One one level, it was a natural enough accusation for the Supreme Head of the Christian Church on Earth to make, because when he wasn’t leading armies in battle or taking on three courtiers at a time in wrestling bouts in his courtyard while the ladies watched, Sigismondo was an ardent proponent of the “new learning” that was sweeping Italy in the 15th century, spurred by the recovery and rediscovery of the authors of ancient Greece and Rome. And as with everything else he did, he took things to extremes: he created at Rimini a magnificent pagan-themed Tempio Malatestiano; he had the Neoplatonist philosopher Plethon’s mortal remains carted to Rimini and interred in the Tempio; he began referring to the gods of Olympus instead of the saints in Heaven; and he even went so far as to employ a coterie of toadying writers at his court whose job it was to immortalize him in prose and verse as a hero cut very much from pagan cloth, a broad-shouldered, long-haired young man (the prince was very handsome, in a pouty-weightlifter way). Roberto Valturio filled his treatise on the art of war with digressions of praise directed at war’s foremost practitioner, and Basinio of Parma went the logical step further and wrote an actual epic poem about the young lord of Rimini, a work called the Hesperis, in which, as D’Elia observes, “The picture here is not of the humble Christian who attributes his success to God but of a pagan hero lavished with favors from the gods, favors that Sigismondo happily accepts.” (D’Elia, bless his enthusiast’s heart, seems mildly scandalized that Basinio’s unreadable drivel is neither published nor studied today).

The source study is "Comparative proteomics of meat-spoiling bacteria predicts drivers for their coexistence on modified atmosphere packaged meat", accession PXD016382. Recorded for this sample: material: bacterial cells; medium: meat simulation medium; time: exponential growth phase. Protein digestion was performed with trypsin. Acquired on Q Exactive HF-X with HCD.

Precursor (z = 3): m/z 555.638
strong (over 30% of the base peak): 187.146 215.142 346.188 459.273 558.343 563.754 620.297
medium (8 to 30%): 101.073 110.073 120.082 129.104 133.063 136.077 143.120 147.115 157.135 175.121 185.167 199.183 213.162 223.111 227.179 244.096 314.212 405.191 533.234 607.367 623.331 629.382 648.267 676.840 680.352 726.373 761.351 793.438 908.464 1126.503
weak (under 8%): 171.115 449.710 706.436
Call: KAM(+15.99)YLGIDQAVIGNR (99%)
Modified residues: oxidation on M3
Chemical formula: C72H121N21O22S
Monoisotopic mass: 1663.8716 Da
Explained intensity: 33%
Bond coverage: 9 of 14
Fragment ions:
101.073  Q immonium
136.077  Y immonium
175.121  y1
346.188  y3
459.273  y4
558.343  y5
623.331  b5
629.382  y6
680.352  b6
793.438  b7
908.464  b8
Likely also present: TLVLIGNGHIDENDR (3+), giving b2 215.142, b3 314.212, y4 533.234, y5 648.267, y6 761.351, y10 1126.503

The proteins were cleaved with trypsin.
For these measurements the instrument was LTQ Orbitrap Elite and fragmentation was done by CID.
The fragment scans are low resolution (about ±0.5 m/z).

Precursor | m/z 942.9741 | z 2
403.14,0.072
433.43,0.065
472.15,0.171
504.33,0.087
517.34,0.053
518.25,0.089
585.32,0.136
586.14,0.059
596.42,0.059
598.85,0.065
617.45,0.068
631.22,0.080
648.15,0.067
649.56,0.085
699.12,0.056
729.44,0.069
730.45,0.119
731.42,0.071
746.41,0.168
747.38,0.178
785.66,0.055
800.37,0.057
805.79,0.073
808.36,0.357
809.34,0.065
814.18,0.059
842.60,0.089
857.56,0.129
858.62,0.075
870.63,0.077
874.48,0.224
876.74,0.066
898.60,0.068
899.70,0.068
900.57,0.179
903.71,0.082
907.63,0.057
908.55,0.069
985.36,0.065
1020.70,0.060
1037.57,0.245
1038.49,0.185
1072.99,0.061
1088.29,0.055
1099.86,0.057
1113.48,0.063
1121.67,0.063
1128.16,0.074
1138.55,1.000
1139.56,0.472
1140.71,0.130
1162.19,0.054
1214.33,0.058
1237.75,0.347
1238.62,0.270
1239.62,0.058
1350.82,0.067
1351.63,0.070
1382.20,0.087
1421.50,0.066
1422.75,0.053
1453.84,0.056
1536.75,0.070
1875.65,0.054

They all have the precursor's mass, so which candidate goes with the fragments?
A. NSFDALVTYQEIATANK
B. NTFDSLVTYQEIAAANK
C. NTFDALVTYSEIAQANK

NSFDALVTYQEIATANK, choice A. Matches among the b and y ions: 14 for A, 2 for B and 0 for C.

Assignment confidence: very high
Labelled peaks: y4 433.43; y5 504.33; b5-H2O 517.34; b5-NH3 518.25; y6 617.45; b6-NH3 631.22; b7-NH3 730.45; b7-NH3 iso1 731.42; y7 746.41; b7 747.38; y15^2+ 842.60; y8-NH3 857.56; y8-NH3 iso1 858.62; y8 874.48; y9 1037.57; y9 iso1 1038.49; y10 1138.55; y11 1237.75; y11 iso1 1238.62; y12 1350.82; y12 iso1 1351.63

It helped the Pope’s case of pagan recidivism that his enemy looked and acted the part. Sigismondo (he changed his original name of Ghismondo to the more classical-sounding Sigismondo once he succeeded his feckless drip of a half-brother as ruler of Rimini) was first among his peers in brute exertions, martial games, swordplay, lance-work, and wrestling. He spoke well, valued learning, and could fake doe-eyed sincerity to such a degree that, as noted, it could melt the Papal cockles. He was secure enough in his muscular masculinity to boast of being a popinjay clotheshorse; when he’s wooing his third wife, the long-suffering Isotta degli Atti, he sounds like a Roman bravo of ancient Rome, freshly stepped right out of the verses of Catullus:

If my looks emit soft Syrian scents and the hand of an artisan combs my hair; if I were clothes heavy with inlaid gold; if a hand-painted Phrygian cloak falls from my shoulder; and if we perform artistic festive dances, or I put on my face new masks, I do all of this out of extreme love, so that I may be pleasing to you, my dear girl.